In order to address this health disparity in the Latin American and Caribbean region, the Global Network for Neglected Tropical Diseases together with the Interamerican Development Bank, the Pan American Health Organization, and the World Health Organization have recently established a program to ensure that vulnerable populations living in the region have access to essential medicines for NTDs, including benzimidazole anthelminthics [7],[18]. In the Andean region, where many of the indigenous people of Bolivia and Ecuador live, additional interventions may also include treatments and vector control programs for Chagas disease, cysticercosis, echinococcosis, fascioliasis, leishmaniasis, and other condition (Box 1). Simultaneously, and given the health and social benefits of deworming, it may also make sense to guarantee access to essential anthelminthic drugs along with other basic human rights related to maternal and child public health. A constitutional amendment for deworming would announce a governmental commitment to address one of the most glaring health disparities for indigenous children and women living in Bolivia, Ecuador, and Venezuela. Together with co-investments from the Global Network for Neglected Tropical Diseases, deworming would represent an extremely modest yet highly cost-effective expenditure for improving education, reducing poverty, and ending centuries of neglect.

Box 1. Major Neglected Tropical Diseases in the Andean Region

Ascariasis

Bartonellosis

Chagas disease

Cysticercosis

Ectoparasites

Echinocossis

Fascioliasis

Hookworm infection

Strongyloidiasis

Trichuriasis

Leishmaniasis

Plague

Adapted from [3].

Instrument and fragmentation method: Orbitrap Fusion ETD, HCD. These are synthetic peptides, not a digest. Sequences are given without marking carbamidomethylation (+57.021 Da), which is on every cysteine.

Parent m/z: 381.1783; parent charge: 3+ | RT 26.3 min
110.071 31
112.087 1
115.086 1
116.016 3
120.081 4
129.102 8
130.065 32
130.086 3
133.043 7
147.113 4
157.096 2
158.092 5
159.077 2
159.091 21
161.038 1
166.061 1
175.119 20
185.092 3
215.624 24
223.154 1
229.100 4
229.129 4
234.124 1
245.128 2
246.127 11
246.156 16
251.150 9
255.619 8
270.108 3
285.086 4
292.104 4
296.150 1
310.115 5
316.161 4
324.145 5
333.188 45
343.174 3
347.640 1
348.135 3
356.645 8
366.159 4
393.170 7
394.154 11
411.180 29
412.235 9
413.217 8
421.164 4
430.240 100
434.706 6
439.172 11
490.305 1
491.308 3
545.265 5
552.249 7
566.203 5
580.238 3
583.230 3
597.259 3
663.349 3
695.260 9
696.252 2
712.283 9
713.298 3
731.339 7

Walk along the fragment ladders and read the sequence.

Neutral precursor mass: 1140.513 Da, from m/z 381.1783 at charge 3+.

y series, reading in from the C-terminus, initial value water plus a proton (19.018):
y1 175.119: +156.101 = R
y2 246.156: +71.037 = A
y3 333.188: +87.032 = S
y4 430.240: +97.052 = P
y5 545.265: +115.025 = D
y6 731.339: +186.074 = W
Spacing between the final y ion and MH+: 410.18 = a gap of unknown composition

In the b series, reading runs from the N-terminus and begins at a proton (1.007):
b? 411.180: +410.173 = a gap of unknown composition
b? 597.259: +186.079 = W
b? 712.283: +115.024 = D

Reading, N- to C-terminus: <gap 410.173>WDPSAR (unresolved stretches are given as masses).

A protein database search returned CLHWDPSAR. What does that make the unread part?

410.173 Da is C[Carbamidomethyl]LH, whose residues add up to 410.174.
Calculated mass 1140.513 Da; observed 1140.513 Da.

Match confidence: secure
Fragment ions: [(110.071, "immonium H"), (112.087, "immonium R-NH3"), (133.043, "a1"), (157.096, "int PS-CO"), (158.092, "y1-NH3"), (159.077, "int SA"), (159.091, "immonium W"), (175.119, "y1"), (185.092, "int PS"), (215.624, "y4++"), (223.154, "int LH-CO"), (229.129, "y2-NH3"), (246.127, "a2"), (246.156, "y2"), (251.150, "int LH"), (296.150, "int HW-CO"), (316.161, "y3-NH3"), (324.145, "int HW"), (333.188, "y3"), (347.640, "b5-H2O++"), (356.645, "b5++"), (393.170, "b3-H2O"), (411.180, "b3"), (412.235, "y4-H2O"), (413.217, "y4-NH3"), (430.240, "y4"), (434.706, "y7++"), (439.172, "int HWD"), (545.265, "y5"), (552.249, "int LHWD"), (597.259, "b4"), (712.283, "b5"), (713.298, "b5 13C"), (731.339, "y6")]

Amending the constitution to provide national commitments to deworming could also stimulate other governments in the region to launch or expand NTD control campaigns. It has been estimated that today approximately 75% of South America's 382 million inhabitants live under leftist governments, including the governments of Argentina, Brazil, Chile, and Uruguay as well as the Andean countries mentioned above [3]. National and regional investments in deworming would help to redress centuries of discrimination. Moreover, success on this front might also lead to investments for research and development into additional and improved control tools, including a new generation of so-called “antipoverty” vaccines to combat hookworm infection, leishmaniasis, schistosomiasis, and other NTDs [19]. I have further suggested that the pending closure of the Guantanamo military base could give way to a replacement facility that includes an international tropical disease research institute devoted to such activities [20]. The new constitutions and the Global Network for Neglected Tropical Diseases may promote important new changes for the health and education of the poorest people in Latin America and elsewhere. Given the extremely modest costs, the rapid health impact, and the resulting high rates of economic return, we cannot afford further delays in implementing large-scale NTD control measures.